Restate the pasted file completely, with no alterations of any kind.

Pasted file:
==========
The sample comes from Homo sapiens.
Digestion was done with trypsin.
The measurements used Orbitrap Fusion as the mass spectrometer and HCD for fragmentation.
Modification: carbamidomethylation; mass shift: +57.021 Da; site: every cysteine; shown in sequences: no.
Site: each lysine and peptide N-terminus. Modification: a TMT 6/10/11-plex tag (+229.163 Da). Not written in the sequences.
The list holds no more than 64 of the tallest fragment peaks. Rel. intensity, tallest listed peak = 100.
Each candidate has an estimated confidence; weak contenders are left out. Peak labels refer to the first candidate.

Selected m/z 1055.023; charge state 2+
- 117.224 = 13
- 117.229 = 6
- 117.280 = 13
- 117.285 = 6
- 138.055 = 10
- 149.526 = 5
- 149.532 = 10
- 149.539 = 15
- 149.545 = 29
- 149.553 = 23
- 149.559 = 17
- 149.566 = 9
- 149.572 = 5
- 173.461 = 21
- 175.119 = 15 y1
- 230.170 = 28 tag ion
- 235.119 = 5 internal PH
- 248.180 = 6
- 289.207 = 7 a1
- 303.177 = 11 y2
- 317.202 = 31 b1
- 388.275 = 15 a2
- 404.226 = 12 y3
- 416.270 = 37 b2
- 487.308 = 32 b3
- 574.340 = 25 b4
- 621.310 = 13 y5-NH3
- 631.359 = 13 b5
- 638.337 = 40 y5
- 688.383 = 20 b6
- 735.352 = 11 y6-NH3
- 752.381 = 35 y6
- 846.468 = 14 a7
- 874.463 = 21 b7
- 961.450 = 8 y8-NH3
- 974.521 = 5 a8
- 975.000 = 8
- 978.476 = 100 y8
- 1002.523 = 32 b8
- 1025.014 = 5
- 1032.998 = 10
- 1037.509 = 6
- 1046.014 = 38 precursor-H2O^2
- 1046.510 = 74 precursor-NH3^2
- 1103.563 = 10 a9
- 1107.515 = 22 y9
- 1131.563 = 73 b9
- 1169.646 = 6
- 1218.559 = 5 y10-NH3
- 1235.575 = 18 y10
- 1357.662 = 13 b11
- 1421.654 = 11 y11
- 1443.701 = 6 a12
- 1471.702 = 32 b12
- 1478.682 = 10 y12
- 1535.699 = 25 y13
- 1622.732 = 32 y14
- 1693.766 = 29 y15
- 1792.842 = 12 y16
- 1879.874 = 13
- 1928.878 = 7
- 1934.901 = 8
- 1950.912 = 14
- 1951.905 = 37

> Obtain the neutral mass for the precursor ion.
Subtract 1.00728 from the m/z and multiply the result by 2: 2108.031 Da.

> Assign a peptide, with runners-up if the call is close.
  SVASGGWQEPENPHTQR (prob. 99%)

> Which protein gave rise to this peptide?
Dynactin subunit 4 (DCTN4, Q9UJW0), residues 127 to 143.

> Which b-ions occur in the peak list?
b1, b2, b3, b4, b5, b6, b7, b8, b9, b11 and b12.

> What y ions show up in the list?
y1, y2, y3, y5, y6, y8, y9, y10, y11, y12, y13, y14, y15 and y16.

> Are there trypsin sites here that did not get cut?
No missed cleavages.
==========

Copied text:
The sample comes from Homo sapiens.
Digestion was done with trypsin.
The measurements used Orbitrap Fusion as the mass spectrometer and HCD for fragmentation.
Modification: carbamidomethylation; mass shift: +57.021 Da; site: every cysteine; shown in sequences: no.
Site: each lysine and peptide N-terminus. Modification: a TMT 6/10/11-plex tag (+229.163 Da). Not written in the sequences.
The list holds no more than 64 of the tallest fragment peaks. Rel. intensity, tallest listed peak = 100.
Each candidate has an estimated confidence; weak contenders are left out. Peak labels refer to the first candidate.

Selected m/z 1055.023; charge state 2+
- 117.224 = 13
- 117.229 = 6
- 117.280 = 13
- 117.285 = 6
- 138.055 = 10
- 149.526 = 5
- 149.532 = 10
- 149.539 = 15
- 149.545 = 29
- 149.553 = 23
- 149.559 = 17
- 149.566 = 9
- 149.572 = 5
- 173.461 = 21
- 175.119 = 15 y1
- 230.170 = 28 tag ion
- 235.119 = 5 internal PH
- 248.180 = 6
- 289.207 = 7 a1
- 303.177 = 11 y2
- 317.202 = 31 b1
- 388.275 = 15 a2
- 404.226 = 12 y3
- 416.270 = 37 b2
- 487.308 = 32 b3
- 574.340 = 25 b4
- 621.310 = 13 y5-NH3
- 631.359 = 13 b5
- 638.337 = 40 y5
- 688.383 = 20 b6
- 735.352 = 11 y6-NH3
- 752.381 = 35 y6
- 846.468 = 14 a7
- 874.463 = 21 b7
- 961.450 = 8 y8-NH3
- 974.521 = 5 a8
- 975.000 = 8
- 978.476 = 100 y8
- 1002.523 = 32 b8
- 1025.014 = 5
- 1032.998 = 10
- 1037.509 = 6
- 1046.014 = 38 precursor-H2O^2
- 1046.510 = 74 precursor-NH3^2
- 1103.563 = 10 a9
- 1107.515 = 22 y9
- 1131.563 = 73 b9
- 1169.646 = 6
- 1218.559 = 5 y10-NH3
- 1235.575 = 18 y10
- 1357.662 = 13 b11
- 1421.654 = 11 y11
- 1443.701 = 6 a12
- 1471.702 = 32 b12
- 1478.682 = 10 y12
- 1535.699 = 25 y13
- 1622.732 = 32 y14
- 1693.766 = 29 y15
- 1792.842 = 12 y16
- 1879.874 = 13
- 1928.878 = 7
- 1934.901 = 8
- 1950.912 = 14
- 1951.905 = 37

> Obtain the neutral mass for the precursor ion.
Subtract 1.00728 from the m/z and multiply the result by 2: 2108.031 Da.

> Assign a peptide, with runners-up if the call is close.
  SVASGGWQEPENPHTQR (prob. 99%)

> Which protein gave rise to this peptide?
Dynactin subunit 4 (DCTN4, Q9UJW0), residues 127 to 143.

> Which b-ions occur in the peak list?
b1, b2, b3, b4, b5, b6, b7, b8, b9, b11 and b12.

> What y ions show up in the list?
y1, y2, y3, y5, y6, y8, y9, y10, y11, y12, y13, y14, y15 and y16.

> Are there trypsin sites here that did not get cut?
No missed cleavages.